The second obstacle is that she is a rather cheesy superhero. In the comic, Diana rides an invisible jet, and could lose her powers if her hands were tied behind her back. They do not keep this in the movie, thankfully, but maintain the fact that she was not born in the natural sense. She was molded out of clay by her mother, Hippolyta. The clay was then imbued with life by lightning from Zeus. She lives on the island Themyscira, home of the Amazons, who were created by Zeus to protect mankind. Themyscira is hidden from the world by magical fog to defend from Ares, the god of war, who is the son of Zeus, and may or may not have been killed in an ancient battle. All of this is necessary to Wonder Woman’s story, and is explained through a combination of beautiful graphic sequences, clunky dialogue, and exposition dumps. Patty Jenkins pulled a clever turn by using Wonder Woman’s backstory as a utopic shelter where she could develop childish views of right and wrong unchallenged.
The third problem the movie faces is existing within a previously established universe. Unlike the Marvel movies which are tonally consistent to a fault, the tone of this movie is a significant departure from the grim and existential angst of BvS and “Man of Steel”. This is beneficial to the movie, but unwelcome trademarks of Zack Snyder’s slow motion action sequences are still peppered throughout the film. This was least effective in the battle between German soldiers and the Amazons on the beach. The battle was immensely cool, but felt interrupted by slow motion flips and groin shots. However, later action sequences where Wonder Woman learns the extent of her powers are satisfying and awesome to watch.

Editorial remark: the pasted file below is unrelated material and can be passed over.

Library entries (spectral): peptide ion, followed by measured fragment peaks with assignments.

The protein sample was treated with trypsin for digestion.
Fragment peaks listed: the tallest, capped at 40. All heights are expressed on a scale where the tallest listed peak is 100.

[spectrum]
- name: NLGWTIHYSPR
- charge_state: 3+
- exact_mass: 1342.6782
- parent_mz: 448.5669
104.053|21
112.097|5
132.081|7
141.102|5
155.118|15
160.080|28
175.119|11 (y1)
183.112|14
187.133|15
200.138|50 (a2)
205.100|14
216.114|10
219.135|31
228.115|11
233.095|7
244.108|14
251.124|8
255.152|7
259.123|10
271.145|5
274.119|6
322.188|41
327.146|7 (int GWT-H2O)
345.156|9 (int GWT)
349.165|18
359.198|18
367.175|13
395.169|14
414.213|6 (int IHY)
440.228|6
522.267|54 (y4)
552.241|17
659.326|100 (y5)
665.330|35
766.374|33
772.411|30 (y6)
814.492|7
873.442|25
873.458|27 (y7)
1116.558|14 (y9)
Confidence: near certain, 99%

One thing I did appreciate is the attention to detail. When Steve Trevor reveals the secret document detailing Dr. Poison’s (Elena Anaya) attempts to make a more powerful chemical weapon that might kill millions of soldiers, the British High Command responds by saying, “That’s what soldiers do.” As an avid fan of Hardcore History and their podcast on WWI (listen to it), this is a satisfying awareness of cultural attitudes of the time.
This awareness is where the movie departs from the Captain America comparison. The setting is threaded intelligently into the movie and is the vehicle of Wonder Woman’s growth. Her naivete towards good and evil is challenged by the horrific realities of trench warfare. She has left Themyscira for the front believing that WWI has been caused by Ares, the god who wants to destroy mankind through endless warfare. She goes to defeat him and end war forever.
When she arrives, she is immediately confronted by the wounded, the displaced, the dying, and the sick. She is told by Steve that she cannot help them all (“Diana No!”). She is told to soldier onwards to their goal, and face the reality that a sweeping victory to end this suffering is impossible.